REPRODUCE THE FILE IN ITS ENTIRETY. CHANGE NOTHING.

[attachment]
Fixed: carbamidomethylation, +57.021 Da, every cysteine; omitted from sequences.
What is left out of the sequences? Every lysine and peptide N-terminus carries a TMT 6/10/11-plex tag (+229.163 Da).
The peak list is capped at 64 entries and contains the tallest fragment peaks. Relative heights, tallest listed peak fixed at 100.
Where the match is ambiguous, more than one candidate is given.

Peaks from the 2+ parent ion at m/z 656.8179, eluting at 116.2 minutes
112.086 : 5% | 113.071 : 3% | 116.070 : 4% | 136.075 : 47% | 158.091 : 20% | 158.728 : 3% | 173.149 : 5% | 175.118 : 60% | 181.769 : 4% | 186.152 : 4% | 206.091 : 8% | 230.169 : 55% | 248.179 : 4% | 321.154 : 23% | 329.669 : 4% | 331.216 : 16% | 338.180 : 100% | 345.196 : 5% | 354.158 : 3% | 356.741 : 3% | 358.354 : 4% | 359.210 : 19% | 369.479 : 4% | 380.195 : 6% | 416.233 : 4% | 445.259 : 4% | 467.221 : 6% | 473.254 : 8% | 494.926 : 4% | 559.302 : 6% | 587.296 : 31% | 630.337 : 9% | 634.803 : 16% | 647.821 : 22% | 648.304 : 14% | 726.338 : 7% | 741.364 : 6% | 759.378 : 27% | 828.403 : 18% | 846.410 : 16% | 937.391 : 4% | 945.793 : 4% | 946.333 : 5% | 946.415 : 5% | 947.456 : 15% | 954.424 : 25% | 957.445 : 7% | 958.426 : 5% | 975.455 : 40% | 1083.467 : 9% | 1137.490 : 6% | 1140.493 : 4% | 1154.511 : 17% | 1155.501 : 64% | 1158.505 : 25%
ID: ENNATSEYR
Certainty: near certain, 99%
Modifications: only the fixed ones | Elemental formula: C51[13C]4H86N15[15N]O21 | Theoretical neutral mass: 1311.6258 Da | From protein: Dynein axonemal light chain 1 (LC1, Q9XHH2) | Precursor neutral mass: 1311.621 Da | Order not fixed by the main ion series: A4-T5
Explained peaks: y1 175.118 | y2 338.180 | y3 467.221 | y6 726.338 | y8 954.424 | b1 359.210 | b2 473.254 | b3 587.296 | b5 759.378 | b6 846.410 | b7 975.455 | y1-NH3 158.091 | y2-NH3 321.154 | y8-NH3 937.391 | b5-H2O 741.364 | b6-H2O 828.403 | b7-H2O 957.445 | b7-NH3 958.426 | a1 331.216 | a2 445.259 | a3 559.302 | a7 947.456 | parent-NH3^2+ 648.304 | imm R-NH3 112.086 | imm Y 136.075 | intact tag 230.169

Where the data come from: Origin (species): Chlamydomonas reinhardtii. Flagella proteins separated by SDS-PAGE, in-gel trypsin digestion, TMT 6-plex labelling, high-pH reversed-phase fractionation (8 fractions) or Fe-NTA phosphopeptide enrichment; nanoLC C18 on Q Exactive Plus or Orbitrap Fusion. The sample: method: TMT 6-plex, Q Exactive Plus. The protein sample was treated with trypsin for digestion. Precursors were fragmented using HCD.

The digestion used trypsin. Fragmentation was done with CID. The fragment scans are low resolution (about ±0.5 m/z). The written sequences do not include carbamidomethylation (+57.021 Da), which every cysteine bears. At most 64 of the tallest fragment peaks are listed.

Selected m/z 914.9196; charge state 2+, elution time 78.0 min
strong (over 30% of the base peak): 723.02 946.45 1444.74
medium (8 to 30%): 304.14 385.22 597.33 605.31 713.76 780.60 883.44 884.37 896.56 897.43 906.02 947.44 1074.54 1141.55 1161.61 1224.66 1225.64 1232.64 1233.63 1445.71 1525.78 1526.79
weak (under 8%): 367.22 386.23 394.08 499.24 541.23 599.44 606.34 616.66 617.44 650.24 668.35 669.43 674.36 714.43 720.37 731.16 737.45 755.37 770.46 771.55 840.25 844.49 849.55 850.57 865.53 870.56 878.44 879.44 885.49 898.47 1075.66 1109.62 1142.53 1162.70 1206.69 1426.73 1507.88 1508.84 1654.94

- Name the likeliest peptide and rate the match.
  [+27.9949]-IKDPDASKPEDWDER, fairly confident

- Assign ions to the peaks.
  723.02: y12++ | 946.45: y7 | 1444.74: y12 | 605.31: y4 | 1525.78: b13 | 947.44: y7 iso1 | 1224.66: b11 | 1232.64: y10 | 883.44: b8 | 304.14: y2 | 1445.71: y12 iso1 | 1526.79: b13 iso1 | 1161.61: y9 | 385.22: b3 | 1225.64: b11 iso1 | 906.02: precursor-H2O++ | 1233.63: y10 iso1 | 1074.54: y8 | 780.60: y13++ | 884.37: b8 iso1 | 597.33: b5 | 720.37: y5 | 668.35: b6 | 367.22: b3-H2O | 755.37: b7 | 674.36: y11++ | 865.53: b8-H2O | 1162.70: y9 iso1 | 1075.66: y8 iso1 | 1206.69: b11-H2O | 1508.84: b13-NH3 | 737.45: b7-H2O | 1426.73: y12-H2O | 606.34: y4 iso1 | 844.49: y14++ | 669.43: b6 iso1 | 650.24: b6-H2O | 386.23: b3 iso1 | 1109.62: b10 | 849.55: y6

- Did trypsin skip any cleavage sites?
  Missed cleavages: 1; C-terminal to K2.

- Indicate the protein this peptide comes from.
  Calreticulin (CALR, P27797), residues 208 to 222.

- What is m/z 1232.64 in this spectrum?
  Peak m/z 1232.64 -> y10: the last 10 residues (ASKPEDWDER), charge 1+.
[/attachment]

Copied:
Fixed: carbamidomethylation, +57.021 Da, every cysteine; omitted from sequences.
What is left out of the sequences? Every lysine and peptide N-terminus carries a TMT 6/10/11-plex tag (+229.163 Da).
The peak list is capped at 64 entries and contains the tallest fragment peaks. Relative heights, tallest listed peak fixed at 100.
Where the match is ambiguous, more than one candidate is given.

Peaks from the 2+ parent ion at m/z 656.8179, eluting at 116.2 minutes
112.086 : 5% | 113.071 : 3% | 116.070 : 4% | 136.075 : 47% | 158.091 : 20% | 158.728 : 3% | 173.149 : 5% | 175.118 : 60% | 181.769 : 4% | 186.152 : 4% | 206.091 : 8% | 230.169 : 55% | 248.179 : 4% | 321.154 : 23% | 329.669 : 4% | 331.216 : 16% | 338.180 : 100% | 345.196 : 5% | 354.158 : 3% | 356.741 : 3% | 358.354 : 4% | 359.210 : 19% | 369.479 : 4% | 380.195 : 6% | 416.233 : 4% | 445.259 : 4% | 467.221 : 6% | 473.254 : 8% | 494.926 : 4% | 559.302 : 6% | 587.296 : 31% | 630.337 : 9% | 634.803 : 16% | 647.821 : 22% | 648.304 : 14% | 726.338 : 7% | 741.364 : 6% | 759.378 : 27% | 828.403 : 18% | 846.410 : 16% | 937.391 : 4% | 945.793 : 4% | 946.333 : 5% | 946.415 : 5% | 947.456 : 15% | 954.424 : 25% | 957.445 : 7% | 958.426 : 5% | 975.455 : 40% | 1083.467 : 9% | 1137.490 : 6% | 1140.493 : 4% | 1154.511 : 17% | 1155.501 : 64% | 1158.505 : 25%
ID: ENNATSEYR
Certainty: near certain, 99%
Modifications: only the fixed ones | Elemental formula: C51[13C]4H86N15[15N]O21 | Theoretical neutral mass: 1311.6258 Da | From protein: Dynein axonemal light chain 1 (LC1, Q9XHH2) | Precursor neutral mass: 1311.621 Da | Order not fixed by the main ion series: A4-T5
Explained peaks: y1 175.118 | y2 338.180 | y3 467.221 | y6 726.338 | y8 954.424 | b1 359.210 | b2 473.254 | b3 587.296 | b5 759.378 | b6 846.410 | b7 975.455 | y1-NH3 158.091 | y2-NH3 321.154 | y8-NH3 937.391 | b5-H2O 741.364 | b6-H2O 828.403 | b7-H2O 957.445 | b7-NH3 958.426 | a1 331.216 | a2 445.259 | a3 559.302 | a7 947.456 | parent-NH3^2+ 648.304 | imm R-NH3 112.086 | imm Y 136.075 | intact tag 230.169

Where the data come from: Origin (species): Chlamydomonas reinhardtii. Flagella proteins separated by SDS-PAGE, in-gel trypsin digestion, TMT 6-plex labelling, high-pH reversed-phase fractionation (8 fractions) or Fe-NTA phosphopeptide enrichment; nanoLC C18 on Q Exactive Plus or Orbitrap Fusion. The sample: method: TMT 6-plex, Q Exactive Plus. The protein sample was treated with trypsin for digestion. Precursors were fragmented using HCD.

The digestion used trypsin. Fragmentation was done with CID. The fragment scans are low resolution (about ±0.5 m/z). The written sequences do not include carbamidomethylation (+57.021 Da), which every cysteine bears. At most 64 of the tallest fragment peaks are listed.

Selected m/z 914.9196; charge state 2+, elution time 78.0 min
strong (over 30% of the base peak): 723.02 946.45 1444.74
medium (8 to 30%): 304.14 385.22 597.33 605.31 713.76 780.60 883.44 884.37 896.56 897.43 906.02 947.44 1074.54 1141.55 1161.61 1224.66 1225.64 1232.64 1233.63 1445.71 1525.78 1526.79
weak (under 8%): 367.22 386.23 394.08 499.24 541.23 599.44 606.34 616.66 617.44 650.24 668.35 669.43 674.36 714.43 720.37 731.16 737.45 755.37 770.46 771.55 840.25 844.49 849.55 850.57 865.53 870.56 878.44 879.44 885.49 898.47 1075.66 1109.62 1142.53 1162.70 1206.69 1426.73 1507.88 1508.84 1654.94

- Name the likeliest peptide and rate the match.
  [+27.9949]-IKDPDASKPEDWDER, fairly confident

- Assign ions to the peaks.
  723.02: y12++ | 946.45: y7 | 1444.74: y12 | 605.31: y4 | 1525.78: b13 | 947.44: y7 iso1 | 1224.66: b11 | 1232.64: y10 | 883.44: b8 | 304.14: y2 | 1445.71: y12 iso1 | 1526.79: b13 iso1 | 1161.61: y9 | 385.22: b3 | 1225.64: b11 iso1 | 906.02: precursor-H2O++ | 1233.63: y10 iso1 | 1074.54: y8 | 780.60: y13++ | 884.37: b8 iso1 | 597.33: b5 | 720.37: y5 | 668.35: b6 | 367.22: b3-H2O | 755.37: b7 | 674.36: y11++ | 865.53: b8-H2O | 1162.70: y9 iso1 | 1075.66: y8 iso1 | 1206.69: b11-H2O | 1508.84: b13-NH3 | 737.45: b7-H2O | 1426.73: y12-H2O | 606.34: y4 iso1 | 844.49: y14++ | 669.43: b6 iso1 | 650.24: b6-H2O | 386.23: b3 iso1 | 1109.62: b10 | 849.55: y6

- Did trypsin skip any cleavage sites?
  Missed cleavages: 1; C-terminal to K2.

- Indicate the protein this peptide comes from.
  Calreticulin (CALR, P27797), residues 208 to 222.

- What is m/z 1232.64 in this spectrum?
  Peak m/z 1232.64 -> y10: the last 10 residues (ASKPEDWDER), charge 1+.